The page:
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The ketogenic diet is most commonly known for helping those suffering from seizures. But it is also being studied for its potential benefits on other diseases, including cancer, alzheimer’s, and diabetes. In this white paper, we’ll focus on how the keto diet can help diabetics. We will answer the questions: What is diabetes? Are there modifiable behaviors (e.g. diet, exercise, medications) that can help manage this disease? What does the latest research suggest regarding a high-fat diet in relation to diabetes prevention and management?
Out of the 323 million people living in the United States, an estimated 29 million individuals (or 9% of our population) have diabetes. Approximately 25% of those with diabetes are undiagnosed (Centers for Disease Control and Prevention, 2016) and therefore unmanaged, placing them at risk for life-threatening comorbidities secondary to diabetes. Diabetes is a disease where the individual is resistant to insulin and, therefore, intolerant to carbohydrates. In healthy individuals, carbohydrates are broken down into simple sugars and utilized for energy. In diabetics, these carbohydrates are instead sent to the liver where they are converted into fat (Paoli et al., 2013). Individuals with insulin sensitivity, converting carbohydrates into fat through the liver, are at a greater risk for developing diabetes (Paoli et al., 2013).
There are three types of diabetes: gestational, type I, and type II. Gestational diabetes occurs during pregnancy, placing the mother and baby at risk for complications such as high blood pressure, preeclampsia and a higher risk for a type II diabetes diagnosis in the future. Type I diabetes, also known as juvenile diabetes, results from a lack of insulin production, is often genetic, and is typically diagnosed in childhood. Type II diabetes is the most common type of diabetes and results from the body’s inability to properly utilize its insulin. Risk factors for type II diabetes include: overweight and obesity, 45 years of age or older, a family history of type II diabetes, limited physical activity, poor nutrition, and/or a history of gestational diabetes (CDC, 2016). Many of the risk factors for type II diabetes are modifiable. Through education and awareness, we can lower our risk for type II diabetes as well as reduce many of the potential comorbidities that go hand-in-hand with this disease. This white paper focuses on type II diabetes because of its high prevalence and our ability to modify many of the risk factors that contribute to unstable, uncontrolled blood sugar levels.
Managing diabetes is important and necessary to prevent comorbidities such as hypertension, gum disease, stroke, blindness, kidney failure, and infection-related amputations resulting from poor blood circulation (CDC, 2016). Management of type II diabetes targets improving lifestyle behaviors (diet, exercise) while controlling blood sugar levels through medication. As a general guideline, intake of salt and sugar should be minimized while intake of non-processed foods, such as fruits and vegetables, should be increased. Additionally, striving to get 10 to 20 minutes of consistent physical activity will help with weight management (CDC, 2016). While we commonly associate physical activity with a traditional gym-based setting, any movement is beneficial, including walks through the park, or swimming at a local pool, among other non-traditional forms of exercise. Monitoring blood sugar levels in relation to timing of medication, food intake and physical activity is an important component of diabetes management.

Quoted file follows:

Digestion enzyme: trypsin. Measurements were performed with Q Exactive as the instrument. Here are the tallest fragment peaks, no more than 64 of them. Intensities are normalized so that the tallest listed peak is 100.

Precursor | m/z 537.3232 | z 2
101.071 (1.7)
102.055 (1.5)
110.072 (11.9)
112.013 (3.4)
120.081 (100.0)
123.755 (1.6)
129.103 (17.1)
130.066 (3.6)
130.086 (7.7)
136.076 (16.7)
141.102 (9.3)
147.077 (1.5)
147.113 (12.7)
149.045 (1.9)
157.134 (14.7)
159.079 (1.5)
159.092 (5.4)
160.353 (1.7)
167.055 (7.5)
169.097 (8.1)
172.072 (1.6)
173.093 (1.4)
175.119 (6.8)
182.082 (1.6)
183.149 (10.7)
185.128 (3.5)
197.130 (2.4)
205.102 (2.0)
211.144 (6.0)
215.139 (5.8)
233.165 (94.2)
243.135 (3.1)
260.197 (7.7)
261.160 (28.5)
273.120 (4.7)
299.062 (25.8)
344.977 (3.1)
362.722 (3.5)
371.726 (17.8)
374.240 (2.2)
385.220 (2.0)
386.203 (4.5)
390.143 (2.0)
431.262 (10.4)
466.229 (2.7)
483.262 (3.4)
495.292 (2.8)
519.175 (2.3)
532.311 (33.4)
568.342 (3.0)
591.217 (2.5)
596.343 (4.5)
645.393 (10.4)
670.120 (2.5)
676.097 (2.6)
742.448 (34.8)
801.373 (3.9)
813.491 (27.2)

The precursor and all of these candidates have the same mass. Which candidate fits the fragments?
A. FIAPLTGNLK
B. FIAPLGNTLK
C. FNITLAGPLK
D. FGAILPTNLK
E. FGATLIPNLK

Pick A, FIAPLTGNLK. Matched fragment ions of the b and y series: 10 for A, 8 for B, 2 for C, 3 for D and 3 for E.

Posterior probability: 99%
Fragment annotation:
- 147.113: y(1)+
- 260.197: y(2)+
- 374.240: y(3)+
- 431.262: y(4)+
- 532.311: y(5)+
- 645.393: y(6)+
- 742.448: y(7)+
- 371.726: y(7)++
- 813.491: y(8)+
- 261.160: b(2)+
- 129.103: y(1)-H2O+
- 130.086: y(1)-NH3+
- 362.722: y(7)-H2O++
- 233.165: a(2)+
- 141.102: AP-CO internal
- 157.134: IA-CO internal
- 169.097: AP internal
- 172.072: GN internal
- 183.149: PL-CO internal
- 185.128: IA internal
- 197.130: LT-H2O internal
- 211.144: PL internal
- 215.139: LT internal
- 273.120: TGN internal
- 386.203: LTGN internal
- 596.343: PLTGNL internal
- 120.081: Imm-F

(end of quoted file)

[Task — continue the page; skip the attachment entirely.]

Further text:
Although research surrounding diet and diabetes is mixed, studies have shown that a high-fat diet can slow the progression of diabetes. In rats and mice, a high-fat diet demonstrated a reduction in high blood sugar and low insulin levels (Ishii et al., 2010). Similarly, in another study conducted with mice, a ketogenic (low-carbohydrate/high-fat) diet was associated with a reduction in glucose and insulin resistance (Zhang et al., 2016). Not only has a ketogenic diet been proven to reduce weight, but several studies have also shown a high-fat, low-carbohydrate diet to improve insulin sensitivity while reducing hemoglobin A1c levels (Paoli et al., 2013). Hemoglobin A1c is a measure of blood sugar that provides an average of blood sugar levels spanning over several months, providing insight into the individual’s disease status over time.
While these studies indicate that dietary restrictions are an important piece to diabetes management, there is still ambiguity surrounding whether improvement in insulin sensitivity and glucose control is a result of dietary macronutrient composition (percentage of fats, proteins and carbohydrates in our diet), or if it is a result of weight loss (Mobbs et al., 2013). Interestingly, when investigating diabetes-related complications, such as neuropathy in mice, these complications were reversed with the prescription of a ketogenic diet for an 8-week duration (Mobbs et al., 2013). Perhaps a low-carbohydrate/high-fat diet would have the same benefits in diabetic humans.
A low-carbohydrate/high-fat diet may be beneficial in maintaining glucose control, improving insulin resistance and reversing diabetes-related complications. While nutrition is important, physical activity is equally important in preventing weight gain and reducing our risk for diabetes. Because diabetics are intolerant to carbohydrates, a low-carbohydrate diet, such as the ketogenic diet, may prove to be beneficial. In summary, minimizing carbohydrates (e.g. wheat, starches, and sugars), while supplementing your diet with healthy fats (e.g. avocados, olive oil, full-fat cheese, and eggs) can help keep blood sugar levels stable, reducing insulin spikes and lowering risk for diabetes through weight loss reduction (Shifflett, 2017).